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Chapter 56: The Old Age of Athos.
While these affairs were separating forever the four musketeers, formerly bound together in a manner that seemed indissoluble, Athos, left alone after the departure of Raoul, began to pay his tribute to that foretaste of death which is called the absence of those we love. Back in his house at Blois, no longer having even Grimaud to receive a poor smile as he passed through the parterre, Athos daily felt the decline of vigor of a nature which for so long a time had seemed impregnable. Age, which had been kept back by the presence of the beloved object, arrived with that cortege of pains and inconveniences, which grows by geometrical accretion. Athos had no longer his son to induce him to walk firmly, with head erect, as a good example; he had no longer, in those brilliant eyes of the young man, an ever-ardent focus at which to kindle anew the fire of his looks. And then, must it be said, that nature, exquisite in tenderness and reserve, no longer finding anything to understand its feelings, gave itself up to grief with all the warmth of common natures when they yield to joy. The Comte de la Fere, who had remained a young man to his sixty-second year; the warrior who had preserved his strength in spite of fatigue; his freshness of mind in spite of misfortune, his mild serenity of soul and body in spite of Milady, in spite of Mazarin, in spite of La Valliere; Athos had become an old man in a week, from the moment at which he lost the comfort of his later youth. Still handsome, though bent, noble, but sad, he sought, since his solitude, the deeper glades where sunshine scarcely penetrated. He discontinued all the mighty exercises he had enjoyed through life, when Raoul was no longer with him. The servants, accustomed to see him stirring with the dawn at all seasons, were astonished to hear seven o'clock strike before their master quitted his bed. Athos remained in bed with a book under his pillow - but he did not sleep, neither did he read. Remaining in bed that he might no longer have to carry his body, he allowed his soul and spirit to wander from their envelope and return to his son, or to God.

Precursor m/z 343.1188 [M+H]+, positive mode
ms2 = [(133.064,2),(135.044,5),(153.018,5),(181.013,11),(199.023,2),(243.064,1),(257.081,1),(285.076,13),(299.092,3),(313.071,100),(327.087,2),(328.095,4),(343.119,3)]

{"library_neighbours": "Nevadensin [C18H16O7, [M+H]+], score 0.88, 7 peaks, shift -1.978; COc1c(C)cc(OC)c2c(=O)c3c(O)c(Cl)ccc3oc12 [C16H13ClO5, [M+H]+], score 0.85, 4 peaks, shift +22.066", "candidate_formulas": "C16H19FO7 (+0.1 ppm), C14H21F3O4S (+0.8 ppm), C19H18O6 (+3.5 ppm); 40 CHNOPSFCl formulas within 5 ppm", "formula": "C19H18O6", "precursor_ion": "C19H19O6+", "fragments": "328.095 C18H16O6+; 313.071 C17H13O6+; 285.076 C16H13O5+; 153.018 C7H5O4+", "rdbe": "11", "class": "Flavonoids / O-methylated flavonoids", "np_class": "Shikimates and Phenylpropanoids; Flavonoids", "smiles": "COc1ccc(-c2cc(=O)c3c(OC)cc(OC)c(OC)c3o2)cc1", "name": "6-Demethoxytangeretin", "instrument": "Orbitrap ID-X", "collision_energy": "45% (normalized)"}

Transcriber's note: In some editions, "in spite of Milady" reads "in spite of malady". - JB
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